Franchisee may not be bound by a non-competition clause

Non-competition clause, franchisee

Recently, the court of Utrecht ruled again on the Super de Boer case against one of its (former) franchisees.

The franchisee involved, who is also a sub-tenant of Super de Boer, did not give up and sold to C1000 and, after a (too) late offer, did not see any point in becoming Jumbo after all. Obviously, the franchisee could not be obliged to do so either. In that sense, the court’s previous verdict was hardly surprising. However, Super de Boer canceled the collaboration. More interesting, therefore, is the court’s subsequent ruling in summary proceedings that the franchisee does not have to comply with the non-competition clause for the time being, since the premature termination of the franchise agreement can therefore be blamed on Super de Boer. With this, Super de Boer, which demanded compliance with the non-competition clause, shot itself in the foot. This also offers perspectives for franchisees who are confronted with a (premature) termination of the franchise agreement by their organization and who are limited (only) by the non-competition clause in choosing a different formula. Whether this will also benefit the franchisee in question in the long term is still the question now that Super de Boer has also started a procedure to evict the leased property, partly on the grounds of urgent personal use. Since the ruling of the Supreme Court regarding Coop/Vomar, the chance that this claim will also be rejected is smaller. The franchisee then only has a claim for an allowance for relocation and refurbishment costs, as well as a separate claim for compensation for the advantage enjoyed by Super de Boer/Jumbo insofar as it will also operate a supermarket at the same location. If this is the case because the main lease has also been terminated.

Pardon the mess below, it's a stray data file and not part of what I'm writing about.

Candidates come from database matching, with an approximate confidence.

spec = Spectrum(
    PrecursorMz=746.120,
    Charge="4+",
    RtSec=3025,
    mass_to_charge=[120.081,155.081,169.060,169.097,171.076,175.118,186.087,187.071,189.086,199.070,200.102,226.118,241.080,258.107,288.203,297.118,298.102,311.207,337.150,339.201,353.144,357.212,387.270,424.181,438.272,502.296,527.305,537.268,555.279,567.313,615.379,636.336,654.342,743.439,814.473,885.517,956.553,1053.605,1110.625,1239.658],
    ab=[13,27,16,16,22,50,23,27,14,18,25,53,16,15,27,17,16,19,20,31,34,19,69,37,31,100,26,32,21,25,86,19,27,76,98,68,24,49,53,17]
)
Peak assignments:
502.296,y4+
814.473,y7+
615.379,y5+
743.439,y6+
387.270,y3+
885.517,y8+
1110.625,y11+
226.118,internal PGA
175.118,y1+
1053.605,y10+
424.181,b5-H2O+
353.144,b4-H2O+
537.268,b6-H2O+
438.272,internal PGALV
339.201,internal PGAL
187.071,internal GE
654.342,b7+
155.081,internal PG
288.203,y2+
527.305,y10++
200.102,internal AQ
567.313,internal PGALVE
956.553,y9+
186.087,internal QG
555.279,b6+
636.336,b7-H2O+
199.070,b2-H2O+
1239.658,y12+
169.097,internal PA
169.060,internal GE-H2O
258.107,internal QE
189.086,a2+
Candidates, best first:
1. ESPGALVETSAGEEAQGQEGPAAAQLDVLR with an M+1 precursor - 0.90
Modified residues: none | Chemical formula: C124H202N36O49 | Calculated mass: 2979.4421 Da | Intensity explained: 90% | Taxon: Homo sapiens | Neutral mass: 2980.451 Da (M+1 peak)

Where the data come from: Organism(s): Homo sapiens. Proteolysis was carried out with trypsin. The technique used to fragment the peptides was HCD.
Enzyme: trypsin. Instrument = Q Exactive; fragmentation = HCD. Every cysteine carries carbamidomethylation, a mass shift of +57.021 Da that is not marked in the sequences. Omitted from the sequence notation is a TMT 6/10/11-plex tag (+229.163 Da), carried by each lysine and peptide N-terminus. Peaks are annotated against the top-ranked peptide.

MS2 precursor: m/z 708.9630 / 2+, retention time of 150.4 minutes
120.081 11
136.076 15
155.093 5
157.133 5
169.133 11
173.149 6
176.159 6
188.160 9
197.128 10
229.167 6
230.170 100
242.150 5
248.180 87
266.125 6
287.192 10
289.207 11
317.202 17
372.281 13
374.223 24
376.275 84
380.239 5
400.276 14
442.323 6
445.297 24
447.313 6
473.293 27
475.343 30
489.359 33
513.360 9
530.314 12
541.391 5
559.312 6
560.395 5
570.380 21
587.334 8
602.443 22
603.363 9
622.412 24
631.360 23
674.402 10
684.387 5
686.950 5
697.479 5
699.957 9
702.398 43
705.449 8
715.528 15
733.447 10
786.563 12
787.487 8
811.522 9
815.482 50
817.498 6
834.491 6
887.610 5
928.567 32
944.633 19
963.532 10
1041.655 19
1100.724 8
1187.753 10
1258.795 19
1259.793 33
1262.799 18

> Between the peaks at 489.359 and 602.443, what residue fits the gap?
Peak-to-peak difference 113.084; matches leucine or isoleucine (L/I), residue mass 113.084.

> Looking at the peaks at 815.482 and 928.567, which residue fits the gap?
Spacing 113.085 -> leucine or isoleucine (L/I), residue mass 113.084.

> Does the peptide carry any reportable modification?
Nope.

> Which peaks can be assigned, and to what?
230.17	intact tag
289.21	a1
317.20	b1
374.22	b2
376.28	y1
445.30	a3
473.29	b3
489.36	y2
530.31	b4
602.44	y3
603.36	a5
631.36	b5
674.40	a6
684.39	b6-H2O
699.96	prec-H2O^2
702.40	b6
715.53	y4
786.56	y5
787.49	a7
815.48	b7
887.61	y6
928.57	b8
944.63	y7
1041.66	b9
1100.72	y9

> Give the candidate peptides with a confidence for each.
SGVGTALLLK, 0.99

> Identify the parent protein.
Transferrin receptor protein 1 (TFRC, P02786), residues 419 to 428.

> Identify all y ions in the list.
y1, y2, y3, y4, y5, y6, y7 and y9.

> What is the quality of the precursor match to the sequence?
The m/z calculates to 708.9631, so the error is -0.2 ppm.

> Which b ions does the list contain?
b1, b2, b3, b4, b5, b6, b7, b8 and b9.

Ludwig & Van Dam franchise attorneys, franchise legal advice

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